Our objective is to ensure that enough air dissolves into pond water and that natural waste products such as carbon dioxide are released from the pond for it to remain healthy and attractive. In particular the oxygen found in air is essential to the survival of fish and other aquatic animals as well as encouraging the growth of aerobic bacteria which naturally decompose organic matter. Aeration can be achieved through a number of different methods, which can be broadly characterized into either surface and subsurface methods.
Surface aeration methods
1. Fountains – fountains achieve aeration by taking surface water and ejecting it into the air as small droplets which have a large surface area-to-volume ratio for which air can be absorbed. Using a fountain in your pond tends to aerate mostly the surface of a pond but it can adapted to aerate deeper areas by incorporating a draft tube to aspirate the deeper water layers. Most fountains use impeller pumps. Although fountains are a nice addition to any garden pond, they are usually able to sufficiently aerate only small bodies of water, so one has to monitor water quality carefully in larger ponds.
2. Floating devices – a similar method of aeration to fountains can be found in a range of other floating devices such as paddlewheels aerators that are not as pretty as fountains but are equally effective for surface aeration. Once again they tend to aerate only the top layer of pond water this time by water disruption. Unfortunately, the deeper layers of water can remain stagnant if no other aeration methods are used in conjunction with the surface device.
1. Jet aeration – jet aerators inject the air into pond water using the Venturi effect.
2. Large bubble aeration – An air compressor is used to pump air through a hose that leads to the bottom of a pond. The device expels large air bubbles that are greater than 2mm in diameter,transferring oxygen into the water through absorption at the bubble surface. The bubbles also act to churn the water maximizing the aeration of the pond. Unfortunately although the method is effective, from an efficiency standpoint, it uses much more energy than some of the other methods that are available.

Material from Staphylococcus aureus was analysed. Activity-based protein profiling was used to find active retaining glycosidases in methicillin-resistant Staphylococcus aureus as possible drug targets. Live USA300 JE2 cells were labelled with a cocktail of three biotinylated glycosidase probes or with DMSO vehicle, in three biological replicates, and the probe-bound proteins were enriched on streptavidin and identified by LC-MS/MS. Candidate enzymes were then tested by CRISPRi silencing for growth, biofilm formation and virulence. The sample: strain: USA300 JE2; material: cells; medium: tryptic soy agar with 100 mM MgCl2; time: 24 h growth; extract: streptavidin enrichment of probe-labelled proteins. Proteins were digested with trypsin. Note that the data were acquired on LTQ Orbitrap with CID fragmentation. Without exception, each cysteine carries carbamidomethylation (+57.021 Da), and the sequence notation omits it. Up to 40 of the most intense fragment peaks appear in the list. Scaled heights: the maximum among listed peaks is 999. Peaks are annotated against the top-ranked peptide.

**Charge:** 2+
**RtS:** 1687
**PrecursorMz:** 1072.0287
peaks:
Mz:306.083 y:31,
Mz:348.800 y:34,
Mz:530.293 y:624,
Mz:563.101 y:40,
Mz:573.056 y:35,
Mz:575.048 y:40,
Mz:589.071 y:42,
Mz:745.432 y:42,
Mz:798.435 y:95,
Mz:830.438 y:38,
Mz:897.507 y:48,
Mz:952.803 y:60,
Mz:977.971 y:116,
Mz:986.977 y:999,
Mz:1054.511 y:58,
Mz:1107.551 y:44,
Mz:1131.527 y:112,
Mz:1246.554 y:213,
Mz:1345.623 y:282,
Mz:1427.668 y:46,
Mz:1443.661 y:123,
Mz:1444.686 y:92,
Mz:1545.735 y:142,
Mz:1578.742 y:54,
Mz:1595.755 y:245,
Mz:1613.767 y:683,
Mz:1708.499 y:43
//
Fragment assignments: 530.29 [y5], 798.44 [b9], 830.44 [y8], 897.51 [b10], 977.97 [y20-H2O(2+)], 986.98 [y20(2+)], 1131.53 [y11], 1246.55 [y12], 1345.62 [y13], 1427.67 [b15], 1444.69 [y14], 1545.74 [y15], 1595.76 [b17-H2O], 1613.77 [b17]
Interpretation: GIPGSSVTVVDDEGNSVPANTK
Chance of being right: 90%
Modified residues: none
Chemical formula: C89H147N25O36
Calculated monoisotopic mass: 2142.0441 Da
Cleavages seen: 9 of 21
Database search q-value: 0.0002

3. Fine bubble aeration – Similarly to the large bubble aerators, an air compressor pumps air through a hose into the bottom of a pond, however the bubbles released are much smaller in diameter (less than 2mm diameter). This is achieved through the use of a diffuser which can have various guises, some more effective (and thus more expensive!) than others. Although these systems cost more, in the long run they are far more efficient systems than using units that produce bigger bubbles. The increased efficiency comes not only from higher surface area from which oxygen can transfer into the water, but the smaller the bubble, the longer it takes to reach the surface of the pond and thus has more time to transfer the oxygen it holds into the pond water. Although, these fine bubble systems are better than their large bubble counterparts, greater care and maintenance is required to prevent the diffusers from becoming clogged with dirt and debris.
Finally, a word about natural aeration. This can be achieved through the use of sub-surface aquatic plants that release oxygen into the water during photosynthesis. Although, this is an excellent way to get oxygen into pond water, it is usually insufficient to be used as the sole method of aeration in a garden pond and a supplementary artificial method is usually also necessary to keep the pond healthy.